“We were all heavily influenced by the writings of Barbara Smith and Cherríe Moraga and Gloria Anzaldúa, and this kind of notion that as women of color, and as queer women of color, we faced multiple oppressions at once,” she says.
In Oakland, Garza witnessed the rise of a strong Occupy movement, one that would overtake the city. Although the death of Oscar Grant helped set the stage for the rise of Occupy Oakland, critics like Garza say that those n the encampment failed to make substantial considerations of race and gender in their critiques of economic injustice and police violence. Many argue that this failure contributed to its downfall—its inability, mostly, to galvanize a broader community.
Black Lives Matter, Garza hoped, would succeed where the Occupy movement had faltered. This meant establishing a broad but singular mission statement, one that addressed all intersecting injustices afflicting the black community. The phrase “Black Lives Matter,” which Garza posted to Facebook for the first time two years ago as a “love note to black people,” embodied the specificity of this political purpose. It began, first, as a hashtag. It could have lived and died as a hashtag, as many modern campaigns do. But Garza and Cullors, a community organizer from Southern California, wanted more from the project. And when Tometi, an immigration activist from Arizona, stepped in, their advocacy began taking the shape of a movement. Suddenly, they had a Facebook page. A Tumblr blog. A Twitter account. All over the country—in Los Angeles, Oakland, New York City—protesters carried posters emblazoned with “Black Lives Matter.” One year later, demonstrators in Ferguson and Baltimore used the phrase as a rallying cry—then it began to show up at protests in Paris, Delhi, and Tokyo. In Israel, Ethiopian Jewschanted the words in a challenge to police violence there.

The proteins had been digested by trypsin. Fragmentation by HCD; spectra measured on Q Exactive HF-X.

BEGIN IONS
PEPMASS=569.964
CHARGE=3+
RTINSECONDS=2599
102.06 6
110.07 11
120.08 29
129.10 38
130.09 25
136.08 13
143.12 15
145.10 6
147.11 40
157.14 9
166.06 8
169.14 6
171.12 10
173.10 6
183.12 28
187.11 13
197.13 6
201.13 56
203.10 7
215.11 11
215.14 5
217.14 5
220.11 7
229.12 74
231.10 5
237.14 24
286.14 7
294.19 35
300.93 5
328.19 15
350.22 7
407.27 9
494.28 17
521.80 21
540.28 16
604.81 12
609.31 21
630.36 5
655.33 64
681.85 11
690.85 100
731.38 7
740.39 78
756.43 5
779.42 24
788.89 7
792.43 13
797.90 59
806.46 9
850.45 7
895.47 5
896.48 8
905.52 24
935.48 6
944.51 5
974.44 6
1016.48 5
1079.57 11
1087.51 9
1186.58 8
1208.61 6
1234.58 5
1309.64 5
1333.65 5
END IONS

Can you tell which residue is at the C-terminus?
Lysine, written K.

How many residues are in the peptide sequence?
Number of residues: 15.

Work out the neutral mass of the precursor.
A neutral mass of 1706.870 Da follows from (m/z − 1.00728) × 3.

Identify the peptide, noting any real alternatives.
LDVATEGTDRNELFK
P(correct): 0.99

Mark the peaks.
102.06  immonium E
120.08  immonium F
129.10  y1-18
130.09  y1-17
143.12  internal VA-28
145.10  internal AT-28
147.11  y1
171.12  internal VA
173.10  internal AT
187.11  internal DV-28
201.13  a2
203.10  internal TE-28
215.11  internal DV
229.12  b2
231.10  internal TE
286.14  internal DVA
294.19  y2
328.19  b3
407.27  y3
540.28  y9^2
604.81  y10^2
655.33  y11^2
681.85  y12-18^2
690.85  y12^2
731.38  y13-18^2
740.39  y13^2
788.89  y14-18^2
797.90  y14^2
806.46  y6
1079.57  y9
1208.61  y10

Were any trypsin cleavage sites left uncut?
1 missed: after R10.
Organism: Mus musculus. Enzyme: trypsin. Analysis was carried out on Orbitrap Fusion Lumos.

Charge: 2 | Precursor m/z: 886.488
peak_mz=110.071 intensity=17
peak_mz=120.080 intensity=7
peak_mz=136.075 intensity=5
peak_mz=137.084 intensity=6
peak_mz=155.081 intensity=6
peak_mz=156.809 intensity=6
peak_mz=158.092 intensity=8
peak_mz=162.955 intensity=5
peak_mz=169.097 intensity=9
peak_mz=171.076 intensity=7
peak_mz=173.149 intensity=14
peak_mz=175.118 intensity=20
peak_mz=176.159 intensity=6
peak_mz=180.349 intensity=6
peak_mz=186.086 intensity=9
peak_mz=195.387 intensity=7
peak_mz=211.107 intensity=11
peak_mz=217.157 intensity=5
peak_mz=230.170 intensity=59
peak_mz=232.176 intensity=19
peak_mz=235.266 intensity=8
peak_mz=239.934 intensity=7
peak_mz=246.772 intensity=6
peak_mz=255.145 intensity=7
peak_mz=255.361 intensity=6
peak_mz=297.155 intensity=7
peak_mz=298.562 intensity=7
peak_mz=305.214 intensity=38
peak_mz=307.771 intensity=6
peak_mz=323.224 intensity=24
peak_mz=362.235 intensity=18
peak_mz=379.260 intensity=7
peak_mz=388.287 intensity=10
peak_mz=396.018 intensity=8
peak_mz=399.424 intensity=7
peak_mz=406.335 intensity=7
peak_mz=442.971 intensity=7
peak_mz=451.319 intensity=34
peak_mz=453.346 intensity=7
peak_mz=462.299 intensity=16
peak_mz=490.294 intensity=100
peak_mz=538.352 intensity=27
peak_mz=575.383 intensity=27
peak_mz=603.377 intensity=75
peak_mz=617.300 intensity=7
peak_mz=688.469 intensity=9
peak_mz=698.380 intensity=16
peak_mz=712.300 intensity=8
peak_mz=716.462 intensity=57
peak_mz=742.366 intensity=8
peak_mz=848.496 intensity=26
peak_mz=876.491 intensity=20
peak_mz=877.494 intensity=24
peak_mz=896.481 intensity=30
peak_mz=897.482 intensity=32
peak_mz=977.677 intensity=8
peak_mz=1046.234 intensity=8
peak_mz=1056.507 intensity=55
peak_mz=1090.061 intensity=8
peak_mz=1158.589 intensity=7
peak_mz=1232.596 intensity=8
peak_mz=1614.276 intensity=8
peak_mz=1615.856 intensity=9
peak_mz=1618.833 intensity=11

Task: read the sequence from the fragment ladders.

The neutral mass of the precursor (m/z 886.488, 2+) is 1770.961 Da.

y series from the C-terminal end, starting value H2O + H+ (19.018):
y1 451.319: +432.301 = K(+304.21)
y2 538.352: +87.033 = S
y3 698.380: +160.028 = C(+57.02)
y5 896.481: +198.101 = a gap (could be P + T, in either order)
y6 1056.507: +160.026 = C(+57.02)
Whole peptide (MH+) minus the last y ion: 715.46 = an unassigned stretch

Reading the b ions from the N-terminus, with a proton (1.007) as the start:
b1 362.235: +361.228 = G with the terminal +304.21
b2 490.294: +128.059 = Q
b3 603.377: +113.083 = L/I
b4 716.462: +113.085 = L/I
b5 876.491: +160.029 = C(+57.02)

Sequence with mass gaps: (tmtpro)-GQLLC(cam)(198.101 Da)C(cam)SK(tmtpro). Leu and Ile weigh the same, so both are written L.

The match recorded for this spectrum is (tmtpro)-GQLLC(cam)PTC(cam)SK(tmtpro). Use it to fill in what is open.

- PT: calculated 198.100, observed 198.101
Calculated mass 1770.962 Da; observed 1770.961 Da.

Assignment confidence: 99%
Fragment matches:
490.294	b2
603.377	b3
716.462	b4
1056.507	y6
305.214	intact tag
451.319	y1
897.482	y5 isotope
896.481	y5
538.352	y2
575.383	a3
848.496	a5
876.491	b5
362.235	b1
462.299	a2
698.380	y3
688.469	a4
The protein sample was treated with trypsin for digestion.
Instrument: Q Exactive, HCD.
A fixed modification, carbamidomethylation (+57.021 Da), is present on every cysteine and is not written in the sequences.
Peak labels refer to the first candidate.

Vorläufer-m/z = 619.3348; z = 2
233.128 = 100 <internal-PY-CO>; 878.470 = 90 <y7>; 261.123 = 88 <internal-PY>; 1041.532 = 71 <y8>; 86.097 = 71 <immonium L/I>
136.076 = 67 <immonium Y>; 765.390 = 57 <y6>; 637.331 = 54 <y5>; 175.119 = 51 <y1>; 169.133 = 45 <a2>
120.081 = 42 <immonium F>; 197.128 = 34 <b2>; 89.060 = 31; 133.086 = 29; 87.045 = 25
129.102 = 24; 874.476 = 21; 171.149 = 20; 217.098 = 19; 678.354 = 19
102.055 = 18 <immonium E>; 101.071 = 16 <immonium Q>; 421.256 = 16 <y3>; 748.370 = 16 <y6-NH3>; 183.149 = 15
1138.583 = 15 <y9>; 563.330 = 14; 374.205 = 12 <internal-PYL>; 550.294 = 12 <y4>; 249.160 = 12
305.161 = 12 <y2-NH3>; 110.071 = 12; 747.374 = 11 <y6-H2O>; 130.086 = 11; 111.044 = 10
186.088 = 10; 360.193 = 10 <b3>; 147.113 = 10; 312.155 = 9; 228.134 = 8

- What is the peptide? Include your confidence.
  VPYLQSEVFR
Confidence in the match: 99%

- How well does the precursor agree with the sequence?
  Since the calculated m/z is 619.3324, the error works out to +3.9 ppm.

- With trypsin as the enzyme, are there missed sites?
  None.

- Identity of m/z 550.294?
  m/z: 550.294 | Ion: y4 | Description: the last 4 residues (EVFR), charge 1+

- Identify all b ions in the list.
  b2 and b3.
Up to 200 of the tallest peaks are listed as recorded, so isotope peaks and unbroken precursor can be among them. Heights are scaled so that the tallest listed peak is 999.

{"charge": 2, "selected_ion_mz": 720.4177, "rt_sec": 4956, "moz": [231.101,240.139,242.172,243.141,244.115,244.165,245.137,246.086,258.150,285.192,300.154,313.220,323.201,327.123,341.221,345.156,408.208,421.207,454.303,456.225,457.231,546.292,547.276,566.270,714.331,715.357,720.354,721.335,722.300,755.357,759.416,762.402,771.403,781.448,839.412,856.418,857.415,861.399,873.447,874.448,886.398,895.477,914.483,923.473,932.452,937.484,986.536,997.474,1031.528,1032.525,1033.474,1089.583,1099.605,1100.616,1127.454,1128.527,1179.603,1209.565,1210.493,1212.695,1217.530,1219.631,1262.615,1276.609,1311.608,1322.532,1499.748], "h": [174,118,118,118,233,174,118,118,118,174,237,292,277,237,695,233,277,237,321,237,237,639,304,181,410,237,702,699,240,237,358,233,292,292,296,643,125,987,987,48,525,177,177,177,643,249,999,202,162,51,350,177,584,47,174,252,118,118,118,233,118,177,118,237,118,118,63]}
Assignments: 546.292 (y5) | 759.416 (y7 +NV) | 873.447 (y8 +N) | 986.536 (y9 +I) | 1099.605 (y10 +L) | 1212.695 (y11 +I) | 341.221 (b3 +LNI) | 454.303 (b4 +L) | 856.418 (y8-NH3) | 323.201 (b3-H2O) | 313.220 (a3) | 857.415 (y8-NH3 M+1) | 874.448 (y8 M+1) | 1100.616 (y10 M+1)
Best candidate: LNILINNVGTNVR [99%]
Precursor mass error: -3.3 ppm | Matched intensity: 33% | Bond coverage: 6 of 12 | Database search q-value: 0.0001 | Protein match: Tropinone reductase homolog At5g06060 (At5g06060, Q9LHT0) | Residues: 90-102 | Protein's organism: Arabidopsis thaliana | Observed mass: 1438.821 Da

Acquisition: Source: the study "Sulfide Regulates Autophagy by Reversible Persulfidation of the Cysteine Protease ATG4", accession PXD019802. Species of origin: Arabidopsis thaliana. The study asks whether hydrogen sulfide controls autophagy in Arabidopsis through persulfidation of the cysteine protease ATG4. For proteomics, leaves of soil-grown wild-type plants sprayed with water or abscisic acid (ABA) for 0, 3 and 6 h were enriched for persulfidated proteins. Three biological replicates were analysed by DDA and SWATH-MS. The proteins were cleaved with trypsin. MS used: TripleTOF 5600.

But while the larger movement might draw its power from its broad appeal and inclusiveness, its slogan operates against the notion of a post-racial society. To say “Black Lives Matter” is to recognize that we live in a world in which that statement is not true.
“It says we’re unapologetically black,” says Tometi. “We’re going to name it. We’re going to name how acutely social issues impact black people. You can’t deny it.”
An Anti-Lynching Movement for the New Millennium
Moments before taking the lives of 12 black worshippers at the Emanuel African Methodist Episcopal Church in Charleston, South Carolina, Dylann Roof made a chilling statement, one that reverberated with the savagery of hundreds of years of racist ideology. “You rape our women,” he told the worshippers before he pulled the trigger. “You’re taking over our country, and you have to go.”
More than a hundred years earlier, Ida B. Wells, the famed anti-lynching activist, appeared in Chicago to deliver a speech called “Lynch Law in America.” It was a couple of years after she’d published her most notorious text, Southern Horrors, in which she documented the lynching of black men and laid bare the racist and sexist ideologies that justified them. “No colored man, no matter what his reputation, is safe from lynching if a white woman, no matter what her standing or motive, cares to charge him with insult or assault,” she wrote in 1900. Her words remain remarkably relevant today.